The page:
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Is high speed rail in Australia value for money?

There is no doubt that the creation of a 1748-kilometre high-speed rail network connecting Brisbane, Sydney, Canberra, and Melbourne is an exciting endeavour. But given the large capital costs - $114 billion…

The European experience with high speed rail suggests there are trade-offs with aviation depending on the routes.

There is no doubt that the creation of a 1748-kilometre high-speed rail network connecting Brisbane, Sydney, Canberra, and Melbourne is an exciting endeavour. But given the large capital costs - $114 billion - and impact on surrounding communities, as well as its potential positive impact on the economy, a national debate is urgently required.

The report on high-speed rail, launched by Transport Minister Anthony Albanese yesterday, hints at possible flow-on effects for the economy, suggesting that there will be an estimated $2.30 of benefits for each $1 spent.

The proposition of getting from the city centres of Sydney to Melbourne in less than three hours is likely to be an interesting one to business and leisure travellers. Given that the Sydney - Melbourne route is currently the fifth busiest route in the world with Sydney-Brisbane not far behind, there is certainly a lot of demand for travelling fast along the large centres of Australia’s east coast. But the process of implementing a high-speed rail network in Australia is no easy feat.

I am originally from Germany, where high-speed train connections between large cities are the norm. This is true for most West European cities, as is for China, Taiwan, Japan and Russia. But even German taxpayers — who are traditionally fascinated by high-tech engineering — often question the high cost involved with high speed rail and see conventional trains as better value for money. Given the distances involved (the proposed route is 1748 kilometres long), conventional trains are clearly not an option for Australia. Aviation might offer better value for money.

The proposed high speed rail route is interesting and, despite its complexities, I am sure it will be implemented eventually. That day might be quite some time in the future, so rail enthusiasts may have to curb their enthusiasm. The required tunnelling of some 144 kilometres around Sydney, as well as the rest of the fairly long route, will be subject to a lengthy consultation process with affected local communities.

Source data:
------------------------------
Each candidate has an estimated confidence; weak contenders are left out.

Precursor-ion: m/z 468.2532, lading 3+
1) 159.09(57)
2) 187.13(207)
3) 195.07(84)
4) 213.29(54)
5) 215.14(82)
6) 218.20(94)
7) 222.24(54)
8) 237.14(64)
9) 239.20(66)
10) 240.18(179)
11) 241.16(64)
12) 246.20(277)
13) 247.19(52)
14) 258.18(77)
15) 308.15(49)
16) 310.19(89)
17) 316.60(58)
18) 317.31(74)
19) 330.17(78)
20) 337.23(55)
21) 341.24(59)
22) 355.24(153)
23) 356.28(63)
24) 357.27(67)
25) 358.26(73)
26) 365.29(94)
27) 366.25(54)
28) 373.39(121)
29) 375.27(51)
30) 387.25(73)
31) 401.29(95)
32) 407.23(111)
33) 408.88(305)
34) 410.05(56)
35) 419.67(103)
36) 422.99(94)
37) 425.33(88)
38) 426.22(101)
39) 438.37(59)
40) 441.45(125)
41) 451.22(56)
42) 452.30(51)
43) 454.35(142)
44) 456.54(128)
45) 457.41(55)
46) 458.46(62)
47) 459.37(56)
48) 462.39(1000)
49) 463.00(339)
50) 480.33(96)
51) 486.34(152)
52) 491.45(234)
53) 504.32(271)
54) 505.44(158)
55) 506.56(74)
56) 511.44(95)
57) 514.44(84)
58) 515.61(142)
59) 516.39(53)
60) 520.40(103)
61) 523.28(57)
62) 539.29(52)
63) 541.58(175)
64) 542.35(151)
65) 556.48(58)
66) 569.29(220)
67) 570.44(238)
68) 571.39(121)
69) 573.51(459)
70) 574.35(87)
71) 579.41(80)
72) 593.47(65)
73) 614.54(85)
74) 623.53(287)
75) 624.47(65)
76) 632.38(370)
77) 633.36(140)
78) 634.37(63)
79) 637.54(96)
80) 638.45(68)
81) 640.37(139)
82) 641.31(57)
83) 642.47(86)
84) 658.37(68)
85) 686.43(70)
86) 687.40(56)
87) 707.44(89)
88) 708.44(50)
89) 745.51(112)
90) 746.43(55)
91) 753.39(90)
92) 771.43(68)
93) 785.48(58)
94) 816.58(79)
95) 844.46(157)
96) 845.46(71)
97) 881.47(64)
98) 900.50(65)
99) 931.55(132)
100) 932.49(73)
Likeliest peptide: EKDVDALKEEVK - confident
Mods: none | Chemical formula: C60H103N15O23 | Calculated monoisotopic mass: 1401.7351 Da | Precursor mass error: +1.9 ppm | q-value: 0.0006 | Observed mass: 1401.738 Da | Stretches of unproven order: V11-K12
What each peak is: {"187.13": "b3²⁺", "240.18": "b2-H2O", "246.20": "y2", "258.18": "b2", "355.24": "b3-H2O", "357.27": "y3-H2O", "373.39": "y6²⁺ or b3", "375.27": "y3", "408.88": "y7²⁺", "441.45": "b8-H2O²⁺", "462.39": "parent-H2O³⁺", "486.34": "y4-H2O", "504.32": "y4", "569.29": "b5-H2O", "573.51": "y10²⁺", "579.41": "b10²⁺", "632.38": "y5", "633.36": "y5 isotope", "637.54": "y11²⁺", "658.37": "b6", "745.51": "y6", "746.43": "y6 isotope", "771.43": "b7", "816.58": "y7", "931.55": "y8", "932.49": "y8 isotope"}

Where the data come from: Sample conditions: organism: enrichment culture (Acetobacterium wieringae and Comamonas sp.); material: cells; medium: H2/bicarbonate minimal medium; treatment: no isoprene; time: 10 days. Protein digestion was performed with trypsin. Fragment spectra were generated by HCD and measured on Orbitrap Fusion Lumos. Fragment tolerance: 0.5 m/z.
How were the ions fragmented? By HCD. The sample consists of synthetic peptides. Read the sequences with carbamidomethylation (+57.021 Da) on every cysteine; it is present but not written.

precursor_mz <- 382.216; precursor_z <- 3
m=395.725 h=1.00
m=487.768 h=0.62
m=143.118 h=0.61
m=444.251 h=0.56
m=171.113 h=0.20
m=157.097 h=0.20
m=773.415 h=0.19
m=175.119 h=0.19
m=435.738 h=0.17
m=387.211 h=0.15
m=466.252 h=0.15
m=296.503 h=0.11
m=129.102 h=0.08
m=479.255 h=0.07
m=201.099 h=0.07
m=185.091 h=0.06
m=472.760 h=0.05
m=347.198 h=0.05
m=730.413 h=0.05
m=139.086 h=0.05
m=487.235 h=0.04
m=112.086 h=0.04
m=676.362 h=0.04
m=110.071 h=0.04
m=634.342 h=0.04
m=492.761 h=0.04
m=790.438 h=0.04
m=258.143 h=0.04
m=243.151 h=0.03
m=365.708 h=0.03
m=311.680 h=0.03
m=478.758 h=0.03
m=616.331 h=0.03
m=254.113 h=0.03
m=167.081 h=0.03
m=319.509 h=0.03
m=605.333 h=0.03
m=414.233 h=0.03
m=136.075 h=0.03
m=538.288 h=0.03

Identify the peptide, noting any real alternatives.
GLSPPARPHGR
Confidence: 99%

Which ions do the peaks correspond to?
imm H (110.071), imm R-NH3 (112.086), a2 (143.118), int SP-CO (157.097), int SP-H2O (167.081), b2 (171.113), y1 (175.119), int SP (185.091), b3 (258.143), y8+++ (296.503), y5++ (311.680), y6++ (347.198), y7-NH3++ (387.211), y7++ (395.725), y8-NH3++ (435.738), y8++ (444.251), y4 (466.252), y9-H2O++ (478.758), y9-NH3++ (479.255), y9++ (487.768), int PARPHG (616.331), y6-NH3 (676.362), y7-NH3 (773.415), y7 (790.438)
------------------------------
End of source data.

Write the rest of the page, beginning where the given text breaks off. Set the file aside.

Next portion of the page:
Given the logistical challenges involved, the construction phase will be similarly lengthy. In fact, the first leg of the route (connecting Sydney and Canberra) is not to be expected to be in operation before 2035 — and that is if a government decision on this project would be made in the immediate future.

But Australian airlines should not be too afraid of losing some of their most important domestic routes. In the long run, the proposed high speed rail connection might be of some benefit to aviation. Given the amount of air travel between these cities with Sydney at the centre, high speed trains could actually help Sydney airport with their predicted capacity problem.

In Germany, the latest piece of high speed rail infrastructure built there was finished in 2002 at a cost of some 6 billion Euros. As a result of that high speed rail link, Lufthansa no longer flies the 150-kilometre route from Frankfurt to Cologne, but instead code-shares with the train operator and reserves an entire car on thirteen 300km/h high-speed trains a day. The experience in Europe has shown that airlines can use high speed rail to feed their hubs.

There are several assumptions in the report that need to be addressed. They assume that the train will run at 350km/h. The fastest trains in Europe run currently 320km/h and that is the maximum speed, rather than the average speed.

In order to be compatible with aviation, I believe that there need to be direct non stop connections between the city centres of Sydney, Melbourne, Brisbane and Canberra. That means the very fast trains would not stop anywhere else, which surely will create some opposition amongst communities that currently hope to benefit from a potential train connection in return for having a high speed rail in their backyard.

Finally, the report claims that the train operators would charge similar fares to the airlines that are currently operating the routes in question. By doing so, it is argued that the train operator would not require any subsidies. First of all, it is questionable whether the assumed 84 million train passengers will materialise.

When I mentioned SYD/MEL and SYD/BNE as some of the busiest airline routes in the world, then that translates into some 7 million passengers on the SYD/MEL route and not even 4 million passenger on the SYD/BNE route; in total, 11 million passengers on both routes in 2011. Even with the predicted strong growth in aviation, I have difficulties seeing where those 84 million train users will come from.

The evidence from Europe (particularly from Germany, where the high speed rail infrastructure is in many cases not even dedicated to high speed rail operation) points to the need for indirect subsidies of high speed rail operations.

And all that does not even consider the required $114 billion upfront infrastructure cost, which is likely to go up during the construction phase due to the huge amount of tunnelling required.

The Institute of Transport and Logistics Studies at the University of Sydney Business School will host “HSR in Australia forum – Is it value for money?“ on 22 May 2013.